Credit: Ana Kova

Ordinarily, our immune system protects us from harm. In lymphoma, however, elements of it turn against us and become a malignant force. Therapy for one form of the disease, Hodgkin’s lymphoma, can be considered a success story: improvements in treatment mean that about 85% of people now survive for at least five years after diagnosis. For other forms of the disease, such as non-Hodgkin’s lymphoma, the outlook for patients is bleaker. But research is deepening our understanding of all forms of this class of cancer, and seeding hopes of more effective therapies.

Before a disease can be treated, it must first be diagnosed. The advent of liquid biopsies that detect small pieces of tumour DNA circulating in the blood is bringing greater precision to this task: circulating DNA can indicate both the tumour’s size and the mutations behind it.

The standard, reasonably successful treatments for lymphoma are chemo- and radiotherapy. But for some people, these therapies will lead to heart problems and other forms of cancer later in life. Fortunately, an array of new treatments are in development, guided in part by work with a strikingly good animal model of the human disease: dogs.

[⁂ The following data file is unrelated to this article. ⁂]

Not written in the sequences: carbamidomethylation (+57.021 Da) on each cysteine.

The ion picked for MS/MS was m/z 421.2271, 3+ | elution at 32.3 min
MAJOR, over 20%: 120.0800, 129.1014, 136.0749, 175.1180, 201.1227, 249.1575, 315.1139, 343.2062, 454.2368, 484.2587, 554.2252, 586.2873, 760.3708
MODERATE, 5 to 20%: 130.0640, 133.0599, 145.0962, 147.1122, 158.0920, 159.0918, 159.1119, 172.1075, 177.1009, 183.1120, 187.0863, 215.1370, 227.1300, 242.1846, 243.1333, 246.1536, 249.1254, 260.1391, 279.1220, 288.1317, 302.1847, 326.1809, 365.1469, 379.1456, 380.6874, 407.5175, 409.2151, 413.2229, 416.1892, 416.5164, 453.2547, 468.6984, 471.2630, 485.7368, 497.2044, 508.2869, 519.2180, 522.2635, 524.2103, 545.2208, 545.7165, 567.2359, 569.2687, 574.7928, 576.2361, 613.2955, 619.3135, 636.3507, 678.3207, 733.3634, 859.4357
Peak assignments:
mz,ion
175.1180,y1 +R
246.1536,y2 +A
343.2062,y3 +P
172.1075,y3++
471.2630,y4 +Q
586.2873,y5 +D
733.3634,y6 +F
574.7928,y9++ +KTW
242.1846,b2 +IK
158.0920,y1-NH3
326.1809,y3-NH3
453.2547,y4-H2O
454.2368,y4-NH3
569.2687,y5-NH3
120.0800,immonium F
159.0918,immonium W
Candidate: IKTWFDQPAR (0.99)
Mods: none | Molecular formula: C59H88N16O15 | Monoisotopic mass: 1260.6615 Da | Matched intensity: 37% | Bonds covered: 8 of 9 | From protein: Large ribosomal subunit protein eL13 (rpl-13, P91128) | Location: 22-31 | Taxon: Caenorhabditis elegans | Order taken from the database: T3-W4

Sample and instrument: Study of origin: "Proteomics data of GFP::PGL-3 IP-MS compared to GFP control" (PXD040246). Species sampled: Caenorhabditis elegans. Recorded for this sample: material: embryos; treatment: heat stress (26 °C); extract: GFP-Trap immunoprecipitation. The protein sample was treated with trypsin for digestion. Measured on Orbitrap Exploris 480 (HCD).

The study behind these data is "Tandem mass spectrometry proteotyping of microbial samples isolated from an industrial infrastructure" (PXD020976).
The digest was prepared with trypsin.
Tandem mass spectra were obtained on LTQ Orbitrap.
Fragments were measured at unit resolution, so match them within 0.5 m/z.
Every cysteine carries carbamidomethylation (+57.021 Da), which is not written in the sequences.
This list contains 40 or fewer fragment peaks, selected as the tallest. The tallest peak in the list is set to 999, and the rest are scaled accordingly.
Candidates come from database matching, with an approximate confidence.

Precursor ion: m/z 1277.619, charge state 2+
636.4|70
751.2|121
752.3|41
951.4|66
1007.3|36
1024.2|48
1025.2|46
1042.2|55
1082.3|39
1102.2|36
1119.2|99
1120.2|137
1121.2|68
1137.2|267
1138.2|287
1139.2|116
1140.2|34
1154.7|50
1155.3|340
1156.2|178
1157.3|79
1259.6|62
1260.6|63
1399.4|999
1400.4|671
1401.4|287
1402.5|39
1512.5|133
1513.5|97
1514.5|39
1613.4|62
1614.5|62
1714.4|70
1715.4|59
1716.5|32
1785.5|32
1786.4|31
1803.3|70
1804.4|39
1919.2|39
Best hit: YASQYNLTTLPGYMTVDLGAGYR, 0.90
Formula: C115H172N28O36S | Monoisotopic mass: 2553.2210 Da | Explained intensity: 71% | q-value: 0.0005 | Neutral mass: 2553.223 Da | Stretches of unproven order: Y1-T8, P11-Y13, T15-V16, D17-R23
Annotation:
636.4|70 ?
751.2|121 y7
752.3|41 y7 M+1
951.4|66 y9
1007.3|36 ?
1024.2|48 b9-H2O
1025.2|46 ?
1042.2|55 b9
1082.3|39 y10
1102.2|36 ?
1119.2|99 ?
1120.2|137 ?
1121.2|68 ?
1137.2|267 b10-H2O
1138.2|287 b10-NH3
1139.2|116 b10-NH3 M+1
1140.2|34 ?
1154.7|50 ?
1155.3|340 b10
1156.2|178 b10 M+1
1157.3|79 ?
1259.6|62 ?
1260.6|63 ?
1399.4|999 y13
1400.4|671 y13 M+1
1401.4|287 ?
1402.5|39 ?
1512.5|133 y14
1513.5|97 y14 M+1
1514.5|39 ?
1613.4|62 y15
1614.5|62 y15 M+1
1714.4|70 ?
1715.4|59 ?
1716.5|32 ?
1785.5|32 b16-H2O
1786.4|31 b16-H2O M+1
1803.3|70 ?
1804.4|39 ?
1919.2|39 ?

Researchers are developing a gene-modifying treatment called chimeric antigen receptor T-cell therapy, in which a person’s immune system is altered to seek and destroy tumour cells. And drugs known as Bruton’s tyrosine kinase inhibitors are emerging: these block a molecule in the signalling pathway that turns some white blood cells cancerous. Work is also under way to craft vaccines against lymphomas, and progress in treating graft-versus-host disease could open the door to more options for stem-cell therapy.

We are pleased to acknowledge the financial support of F. Hoffmann-La Roche in producing this Outlook. As always, Nature has sole responsibility for all editorial content.